clop vs plunk what difference

what is difference between clop and plunk

English

Etymology

Perhaps from German or Dutch kloppen (to hit, knock), from Middle Dutch cloppen (to make a clopping sound), of onomatopoeic origin. See also clap.

Pronunciation

  • (UK) IPA(key): /klɒp/
  • Rhymes: -ɒp

Noun

clop (plural clops)

  1. (onomatopoeia) The sound of a horse’s shod hoof striking the ground.
  2. (slang) My Little Pony-themed pornography

Derived terms

  • clopper (#2 only)

Translations

Verb

clop (third-person singular simple present clops, present participle clopping, simple past and past participle clopped)

  1. To make this sound; to walk so as to make this sound.
  2. (slang) To masturbate to My Little Pony-themed pornography.

Anagrams

  • CPOL, OLPC, colp, ploc

Old French

Etymology

From Late Latin cloppus.

Adjective

clop m (oblique and nominative feminine singular clope)

  1. hobbling; limping

Declension


Romanian

Etymology

From Hungarian kalap

Noun

clop n (plural clopuri)

  1. (Transylvania, Banat) hat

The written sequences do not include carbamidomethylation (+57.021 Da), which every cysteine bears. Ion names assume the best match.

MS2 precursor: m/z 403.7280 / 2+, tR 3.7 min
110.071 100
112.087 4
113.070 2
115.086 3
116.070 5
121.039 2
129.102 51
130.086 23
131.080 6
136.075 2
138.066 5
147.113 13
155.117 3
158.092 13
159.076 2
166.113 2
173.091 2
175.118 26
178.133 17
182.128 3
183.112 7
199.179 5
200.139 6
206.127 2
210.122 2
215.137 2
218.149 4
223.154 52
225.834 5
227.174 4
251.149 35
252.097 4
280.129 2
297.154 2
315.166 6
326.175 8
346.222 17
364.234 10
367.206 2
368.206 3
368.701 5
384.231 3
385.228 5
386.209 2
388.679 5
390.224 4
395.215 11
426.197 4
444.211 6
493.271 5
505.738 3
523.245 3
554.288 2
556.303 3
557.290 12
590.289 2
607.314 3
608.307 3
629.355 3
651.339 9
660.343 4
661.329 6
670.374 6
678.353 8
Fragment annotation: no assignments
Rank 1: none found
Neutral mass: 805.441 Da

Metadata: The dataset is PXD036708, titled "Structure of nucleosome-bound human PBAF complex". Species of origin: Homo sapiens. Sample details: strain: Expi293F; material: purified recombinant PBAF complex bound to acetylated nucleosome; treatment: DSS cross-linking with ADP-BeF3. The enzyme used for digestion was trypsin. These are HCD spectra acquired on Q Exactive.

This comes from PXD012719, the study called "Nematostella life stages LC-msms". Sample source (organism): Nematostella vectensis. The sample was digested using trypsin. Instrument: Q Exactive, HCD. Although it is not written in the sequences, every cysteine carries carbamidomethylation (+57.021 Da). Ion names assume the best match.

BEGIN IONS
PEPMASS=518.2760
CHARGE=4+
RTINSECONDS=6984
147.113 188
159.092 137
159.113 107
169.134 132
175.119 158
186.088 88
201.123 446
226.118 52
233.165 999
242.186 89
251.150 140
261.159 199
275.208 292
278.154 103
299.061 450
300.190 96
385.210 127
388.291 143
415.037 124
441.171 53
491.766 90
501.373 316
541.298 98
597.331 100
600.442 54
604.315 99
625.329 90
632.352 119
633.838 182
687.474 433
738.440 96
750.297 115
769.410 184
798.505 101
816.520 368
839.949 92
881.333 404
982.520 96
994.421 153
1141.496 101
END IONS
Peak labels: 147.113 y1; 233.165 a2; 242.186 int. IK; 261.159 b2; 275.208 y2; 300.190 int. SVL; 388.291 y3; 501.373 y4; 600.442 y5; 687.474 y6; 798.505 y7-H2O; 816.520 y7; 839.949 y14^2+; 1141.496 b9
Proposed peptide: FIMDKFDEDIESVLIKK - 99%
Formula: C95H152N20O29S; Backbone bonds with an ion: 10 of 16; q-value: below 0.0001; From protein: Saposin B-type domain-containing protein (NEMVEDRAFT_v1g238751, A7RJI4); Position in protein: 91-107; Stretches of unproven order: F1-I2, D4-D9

Declension



English

Etymology

Onomatopoeic. Compare flump.

Pronunciation

  • IPA(key): /plʌŋk/
  • Rhymes: -ʌŋk

Verb

plunk (third-person singular simple present plunks, present participle plunking, simple past and past participle plunked)

  1. (transitive) To drop or throw something heavily onto or into something else, so that it makes a dull sound.
    Synonyms: flump, thud
  2. (intransitive) To land suddenly or heavily; to plump down.
  3. (transitive, baseball) To intentionally hit the batter with a pitch.
  4. (intransitive, of a raven) To croak.
  5. (transitive, music) To pluck and quickly release (a musical string).
    Synonym: twang
    • 2011, Dave Eggers, Guillermo del Toro, The Best American Nonrequired Reading 2011, Houghton Mifflin Harcourt (→ISBN), page 452
  6. (transitive, intransitive, Scotland) To be a truant from (school).

Noun

plunk (plural plunks)

  1. The dull thud of something landing on a surface.
  2. (slang, obsolete) A large sum of money.
  3. (slang, obsolete, US) A dollar.

Derived terms

  • kerplunk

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